To see all this in action we were then given a tour of the command center.  This is the heart of the place.  Using a sophisticated video matrix system and over 80 mega-pixel PTZ cameras, nothing goes unseen. But they control far more than that here; including fueling and deliveries. All-in-all the lesson here is that the lives of every person is minimally inconvenienced.  It's a way of life generations in the making.

Following our tour of the Central Bus Station we broke for some much needed nourishment. I went with the beef and lamb kabobs, good choice!!  This was a great time to re-cap what we had seen.  But what did we really learn?  This was the source of the many discussions going on around the room covering topics such as; information sharing, predictive behavior and analysis, private sector education, and the source of Israel's secure life style, the tipping point.  I will go into this more deeply tomorrow as a supplement to today's blog.  
Once we finished dinner we returned to the hotel for some further presentations that detailed "The Terrorist Threat Mitigation Methodologies."  I will summarize the content for you when the presentation is delivered to me in digital copy.  Not to leave you hanging, this final presentation discussed: the importance of understanding the terrorist m.o., the importance of taking surveillance beyond the perimeter (basically moving the boundary to the adversary not to your operational perimeter) and finally the plan methods. 
See you tomorrow...

Saturday, February 9, 2008

Enter the Land of Milk and Honey

The Intrepid Journey has begun.  
Thanks for stopping by.  Everyday I will report to you from the front lines - Israel.  There is likely no other place on earth that takes their nations security more serious than here.  In this blog you find out exactly what is being done to keep this country safe and secure despite the very real fact that there are some living among and around them that would like that feeling to diminish.  If you don't believe me, pick up a newspaper.  The rest of the world including the USA is now being confronted with the same realities that Israel has been living with for 50 + years.  The time to act is now...ARE YOU READY?.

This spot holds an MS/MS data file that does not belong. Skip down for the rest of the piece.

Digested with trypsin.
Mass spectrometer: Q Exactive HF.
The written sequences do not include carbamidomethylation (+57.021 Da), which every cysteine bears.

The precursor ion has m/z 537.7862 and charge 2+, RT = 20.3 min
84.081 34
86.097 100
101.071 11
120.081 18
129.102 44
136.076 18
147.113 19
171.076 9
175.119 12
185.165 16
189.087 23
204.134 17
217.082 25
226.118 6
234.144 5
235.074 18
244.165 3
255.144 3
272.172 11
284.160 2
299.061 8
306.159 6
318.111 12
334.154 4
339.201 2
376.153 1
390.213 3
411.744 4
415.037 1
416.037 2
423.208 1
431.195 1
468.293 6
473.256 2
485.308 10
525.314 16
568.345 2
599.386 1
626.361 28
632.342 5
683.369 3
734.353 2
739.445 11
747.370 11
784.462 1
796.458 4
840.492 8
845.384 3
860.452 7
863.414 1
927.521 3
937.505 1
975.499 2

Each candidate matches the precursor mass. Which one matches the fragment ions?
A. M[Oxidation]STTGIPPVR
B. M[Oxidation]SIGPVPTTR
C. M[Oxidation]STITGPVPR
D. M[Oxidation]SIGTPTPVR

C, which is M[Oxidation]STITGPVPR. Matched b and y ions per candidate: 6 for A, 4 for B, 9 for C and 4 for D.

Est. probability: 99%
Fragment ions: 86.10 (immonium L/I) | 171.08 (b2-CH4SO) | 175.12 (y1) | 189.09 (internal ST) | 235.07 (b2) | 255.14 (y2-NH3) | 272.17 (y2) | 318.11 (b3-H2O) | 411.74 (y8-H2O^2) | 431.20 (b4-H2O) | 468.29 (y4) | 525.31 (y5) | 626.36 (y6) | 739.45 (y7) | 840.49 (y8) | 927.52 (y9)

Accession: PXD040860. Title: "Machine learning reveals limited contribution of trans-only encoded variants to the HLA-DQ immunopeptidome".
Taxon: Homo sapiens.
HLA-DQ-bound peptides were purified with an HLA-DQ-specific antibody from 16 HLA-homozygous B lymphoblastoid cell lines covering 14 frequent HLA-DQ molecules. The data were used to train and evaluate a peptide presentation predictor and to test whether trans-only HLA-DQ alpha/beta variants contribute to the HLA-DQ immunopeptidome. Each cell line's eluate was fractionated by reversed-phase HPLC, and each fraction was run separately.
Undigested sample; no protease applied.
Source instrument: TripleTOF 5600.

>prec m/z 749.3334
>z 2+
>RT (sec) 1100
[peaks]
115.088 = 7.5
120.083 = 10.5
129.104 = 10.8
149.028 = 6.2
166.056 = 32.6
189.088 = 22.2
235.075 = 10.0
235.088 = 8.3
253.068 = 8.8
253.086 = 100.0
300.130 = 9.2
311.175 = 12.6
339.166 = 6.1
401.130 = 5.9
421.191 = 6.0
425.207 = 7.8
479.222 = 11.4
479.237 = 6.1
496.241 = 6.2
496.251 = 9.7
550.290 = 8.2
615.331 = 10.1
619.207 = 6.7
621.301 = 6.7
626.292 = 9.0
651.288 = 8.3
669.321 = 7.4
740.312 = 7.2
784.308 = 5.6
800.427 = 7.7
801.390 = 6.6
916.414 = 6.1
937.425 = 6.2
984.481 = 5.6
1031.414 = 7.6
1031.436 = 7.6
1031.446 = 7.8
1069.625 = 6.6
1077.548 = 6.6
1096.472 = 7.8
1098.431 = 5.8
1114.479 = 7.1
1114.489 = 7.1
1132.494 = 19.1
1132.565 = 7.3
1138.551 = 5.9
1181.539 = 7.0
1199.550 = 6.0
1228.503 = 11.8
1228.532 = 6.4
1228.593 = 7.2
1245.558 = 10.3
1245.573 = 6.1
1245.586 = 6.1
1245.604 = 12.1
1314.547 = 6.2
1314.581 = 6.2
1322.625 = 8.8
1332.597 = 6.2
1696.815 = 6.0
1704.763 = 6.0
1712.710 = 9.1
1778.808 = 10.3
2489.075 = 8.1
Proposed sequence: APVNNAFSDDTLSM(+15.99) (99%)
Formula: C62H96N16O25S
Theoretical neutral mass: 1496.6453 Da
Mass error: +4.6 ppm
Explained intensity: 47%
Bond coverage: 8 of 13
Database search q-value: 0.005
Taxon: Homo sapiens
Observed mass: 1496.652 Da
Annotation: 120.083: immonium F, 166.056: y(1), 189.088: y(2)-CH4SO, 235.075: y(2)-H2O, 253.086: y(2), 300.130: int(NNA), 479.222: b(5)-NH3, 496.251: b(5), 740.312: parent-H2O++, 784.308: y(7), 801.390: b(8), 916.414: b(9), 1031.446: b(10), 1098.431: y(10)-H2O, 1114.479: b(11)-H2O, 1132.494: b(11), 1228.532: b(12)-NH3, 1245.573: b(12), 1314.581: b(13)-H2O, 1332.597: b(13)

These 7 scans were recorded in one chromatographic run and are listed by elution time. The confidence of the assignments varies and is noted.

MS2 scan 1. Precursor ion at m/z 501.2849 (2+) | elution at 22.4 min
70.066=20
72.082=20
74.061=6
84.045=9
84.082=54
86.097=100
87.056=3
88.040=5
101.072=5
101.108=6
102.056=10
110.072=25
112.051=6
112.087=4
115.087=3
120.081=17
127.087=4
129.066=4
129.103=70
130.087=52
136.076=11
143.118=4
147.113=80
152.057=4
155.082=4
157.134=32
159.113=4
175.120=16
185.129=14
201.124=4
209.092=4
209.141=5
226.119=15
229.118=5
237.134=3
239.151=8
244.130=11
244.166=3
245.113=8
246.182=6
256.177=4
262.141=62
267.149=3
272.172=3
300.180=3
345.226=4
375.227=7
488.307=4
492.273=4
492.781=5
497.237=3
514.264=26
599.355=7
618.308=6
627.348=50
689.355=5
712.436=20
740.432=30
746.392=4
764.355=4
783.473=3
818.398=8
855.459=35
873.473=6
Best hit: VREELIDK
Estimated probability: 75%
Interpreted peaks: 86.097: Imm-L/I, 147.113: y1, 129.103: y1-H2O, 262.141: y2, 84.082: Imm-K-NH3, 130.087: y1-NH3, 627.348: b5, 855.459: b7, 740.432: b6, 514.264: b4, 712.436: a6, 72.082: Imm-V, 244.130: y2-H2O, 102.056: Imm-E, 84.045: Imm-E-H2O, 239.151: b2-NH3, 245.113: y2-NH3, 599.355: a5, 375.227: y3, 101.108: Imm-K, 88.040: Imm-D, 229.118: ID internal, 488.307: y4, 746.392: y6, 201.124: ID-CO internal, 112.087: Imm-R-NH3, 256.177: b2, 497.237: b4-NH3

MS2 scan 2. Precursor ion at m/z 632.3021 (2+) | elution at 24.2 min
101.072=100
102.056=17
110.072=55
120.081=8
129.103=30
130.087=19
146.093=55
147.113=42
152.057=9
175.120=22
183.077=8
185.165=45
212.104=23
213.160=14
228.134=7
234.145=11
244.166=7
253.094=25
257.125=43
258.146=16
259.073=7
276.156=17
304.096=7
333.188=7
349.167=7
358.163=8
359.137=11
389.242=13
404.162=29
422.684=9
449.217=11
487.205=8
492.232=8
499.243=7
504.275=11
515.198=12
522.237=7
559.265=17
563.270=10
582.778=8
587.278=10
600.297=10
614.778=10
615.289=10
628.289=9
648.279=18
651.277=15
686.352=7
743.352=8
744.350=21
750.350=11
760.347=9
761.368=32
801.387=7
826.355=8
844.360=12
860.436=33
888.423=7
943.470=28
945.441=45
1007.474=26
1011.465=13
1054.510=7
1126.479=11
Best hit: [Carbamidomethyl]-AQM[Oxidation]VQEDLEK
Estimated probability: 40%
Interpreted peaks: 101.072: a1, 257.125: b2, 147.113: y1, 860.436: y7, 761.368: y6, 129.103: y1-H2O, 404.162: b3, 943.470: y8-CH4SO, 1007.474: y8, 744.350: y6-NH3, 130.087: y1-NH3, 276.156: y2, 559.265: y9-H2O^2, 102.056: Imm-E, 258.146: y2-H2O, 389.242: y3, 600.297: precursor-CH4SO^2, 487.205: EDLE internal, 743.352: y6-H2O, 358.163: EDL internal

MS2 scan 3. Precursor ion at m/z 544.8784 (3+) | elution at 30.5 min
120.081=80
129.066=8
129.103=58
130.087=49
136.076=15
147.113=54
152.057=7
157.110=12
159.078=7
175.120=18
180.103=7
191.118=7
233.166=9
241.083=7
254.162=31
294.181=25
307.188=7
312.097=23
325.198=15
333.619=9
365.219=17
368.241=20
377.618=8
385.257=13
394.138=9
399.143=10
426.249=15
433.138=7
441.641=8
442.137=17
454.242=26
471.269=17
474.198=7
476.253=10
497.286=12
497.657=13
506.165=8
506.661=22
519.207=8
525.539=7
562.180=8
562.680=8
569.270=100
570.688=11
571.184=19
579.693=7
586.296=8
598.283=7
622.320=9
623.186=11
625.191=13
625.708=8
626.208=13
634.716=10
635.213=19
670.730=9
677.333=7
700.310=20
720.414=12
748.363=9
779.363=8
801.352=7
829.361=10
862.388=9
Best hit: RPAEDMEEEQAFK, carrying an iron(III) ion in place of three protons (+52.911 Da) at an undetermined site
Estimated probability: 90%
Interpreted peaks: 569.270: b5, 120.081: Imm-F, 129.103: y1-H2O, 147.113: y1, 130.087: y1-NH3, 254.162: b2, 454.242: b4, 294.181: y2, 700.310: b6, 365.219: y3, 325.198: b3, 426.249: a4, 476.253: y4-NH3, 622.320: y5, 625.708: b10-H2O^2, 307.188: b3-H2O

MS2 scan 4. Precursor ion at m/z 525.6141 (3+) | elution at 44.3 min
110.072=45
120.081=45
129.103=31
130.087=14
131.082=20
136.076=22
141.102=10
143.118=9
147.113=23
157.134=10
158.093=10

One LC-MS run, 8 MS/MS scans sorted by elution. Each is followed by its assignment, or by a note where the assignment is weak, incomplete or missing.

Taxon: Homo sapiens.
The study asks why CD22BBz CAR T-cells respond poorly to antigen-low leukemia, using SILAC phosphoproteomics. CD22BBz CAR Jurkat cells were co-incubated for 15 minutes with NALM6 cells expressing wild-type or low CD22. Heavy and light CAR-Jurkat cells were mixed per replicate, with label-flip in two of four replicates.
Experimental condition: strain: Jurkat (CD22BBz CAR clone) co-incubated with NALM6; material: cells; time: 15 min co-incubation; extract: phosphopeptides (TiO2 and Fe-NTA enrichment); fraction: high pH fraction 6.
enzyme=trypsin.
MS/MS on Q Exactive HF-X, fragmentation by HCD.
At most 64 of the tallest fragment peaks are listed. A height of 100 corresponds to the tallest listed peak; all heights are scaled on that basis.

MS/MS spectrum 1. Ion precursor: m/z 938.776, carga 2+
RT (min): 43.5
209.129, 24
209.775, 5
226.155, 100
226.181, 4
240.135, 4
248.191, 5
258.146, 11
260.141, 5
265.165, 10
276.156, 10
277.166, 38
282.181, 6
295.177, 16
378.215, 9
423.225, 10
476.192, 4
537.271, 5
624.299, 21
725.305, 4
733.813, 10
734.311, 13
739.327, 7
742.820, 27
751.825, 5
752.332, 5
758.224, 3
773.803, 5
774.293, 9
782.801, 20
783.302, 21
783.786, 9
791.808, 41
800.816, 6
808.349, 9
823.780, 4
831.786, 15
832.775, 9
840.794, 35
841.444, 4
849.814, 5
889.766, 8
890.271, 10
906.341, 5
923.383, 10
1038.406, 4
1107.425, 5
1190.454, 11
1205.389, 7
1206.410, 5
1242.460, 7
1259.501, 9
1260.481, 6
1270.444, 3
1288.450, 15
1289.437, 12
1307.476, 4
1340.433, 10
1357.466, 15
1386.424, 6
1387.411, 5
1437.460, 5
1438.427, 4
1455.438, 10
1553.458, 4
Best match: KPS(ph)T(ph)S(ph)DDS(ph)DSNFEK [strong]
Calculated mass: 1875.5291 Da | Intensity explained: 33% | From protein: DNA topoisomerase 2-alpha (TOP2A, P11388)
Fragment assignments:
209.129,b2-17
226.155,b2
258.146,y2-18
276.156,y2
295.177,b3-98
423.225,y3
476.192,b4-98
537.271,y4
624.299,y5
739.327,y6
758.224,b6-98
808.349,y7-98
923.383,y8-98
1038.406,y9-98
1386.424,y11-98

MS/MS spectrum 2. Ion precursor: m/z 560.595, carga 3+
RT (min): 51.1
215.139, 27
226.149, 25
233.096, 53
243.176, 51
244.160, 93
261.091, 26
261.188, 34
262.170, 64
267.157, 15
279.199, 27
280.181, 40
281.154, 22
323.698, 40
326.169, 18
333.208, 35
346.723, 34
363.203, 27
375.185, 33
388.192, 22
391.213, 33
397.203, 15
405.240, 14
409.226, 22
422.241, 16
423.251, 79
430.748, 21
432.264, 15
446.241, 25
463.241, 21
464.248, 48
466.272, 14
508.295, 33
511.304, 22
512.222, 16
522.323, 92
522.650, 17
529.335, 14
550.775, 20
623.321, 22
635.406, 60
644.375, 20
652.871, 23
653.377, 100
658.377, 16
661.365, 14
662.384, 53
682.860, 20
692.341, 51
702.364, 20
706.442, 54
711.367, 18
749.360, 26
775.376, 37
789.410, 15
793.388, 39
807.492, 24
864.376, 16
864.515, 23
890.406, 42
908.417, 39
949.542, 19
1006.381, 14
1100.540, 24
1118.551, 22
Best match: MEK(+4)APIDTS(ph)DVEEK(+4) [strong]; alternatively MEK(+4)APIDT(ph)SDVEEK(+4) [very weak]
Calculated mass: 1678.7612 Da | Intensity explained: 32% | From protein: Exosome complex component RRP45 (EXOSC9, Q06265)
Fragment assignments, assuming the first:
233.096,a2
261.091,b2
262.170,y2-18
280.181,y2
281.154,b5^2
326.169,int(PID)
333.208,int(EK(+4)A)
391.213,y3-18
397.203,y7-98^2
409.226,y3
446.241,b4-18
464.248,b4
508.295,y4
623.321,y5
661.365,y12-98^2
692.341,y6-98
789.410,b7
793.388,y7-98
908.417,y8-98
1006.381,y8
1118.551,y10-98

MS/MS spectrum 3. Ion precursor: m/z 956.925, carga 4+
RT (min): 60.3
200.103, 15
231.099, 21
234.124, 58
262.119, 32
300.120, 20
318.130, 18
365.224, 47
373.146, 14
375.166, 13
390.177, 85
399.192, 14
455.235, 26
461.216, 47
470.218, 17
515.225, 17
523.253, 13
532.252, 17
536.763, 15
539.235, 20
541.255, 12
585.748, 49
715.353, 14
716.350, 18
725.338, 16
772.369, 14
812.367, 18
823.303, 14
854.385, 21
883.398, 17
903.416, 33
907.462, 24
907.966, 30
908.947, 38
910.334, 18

Day 1, Feb. 9, 2008
Like many trips overseas before this one, it has started quit smoothly.  Aside from the hard goodbyes to my wife, children and family who are understandably nervous.   With so much press out there regarding all the problems over here and Israel's proximity to the world hotspots for conflict, I can see why they are nervous.  To them I promise to keep my eyes open, stay away from trouble and return home safely.  
Back to the trip.  First leg from Houston to Newark and then the overnight trip to Israel, seated next to my new friend Sam Pfeifle, Editor of Security System News.  14 hours later, here I am in the Land of Milk and Honey.  If you need further explanation of that go here 
Getting into Israel is a breeze.  No landing cards, no baggage check, no hassles. Man, they must be really confident in their security.  Well they are, with good reason they take it very seriously (expect more on that later).  There are people from all over the world attending this event, China, Canada, Maine and yes Texas.  After a brief currency exchange (3.6 Skekels to the dollar) to buy a diet coke we boarded the bus for a 45 minute ride to the King David Hotel in Jerusalem.  After a little time to clean up I prepared for dinner at 8:00pm, sharp.  After each person gave a brief introduction we sat down to an excellent full course dinner and some rather spirited and enlightening conversation.
Following dinner we retired to our rooms to get much needed rest and for an early start to tomorrow.  Breakfast is rumored to be a feast.
So, the question on your mind is, what will I report to you each day?  Good question....  Some will be my opinion but each day I will cover the following; What did we see (pictures when appropriate), What did we learn (technology, protocols, challenges, etc...), What is being done NOW and where is the future of security headed.  I will also try to get to know someone new each day and report to you their reason for attending this event.  I don't reserve myself to these topics only, but this will be the basic format.
So check back in tomorrow, this promises to be a great adventure and learning experience for us all.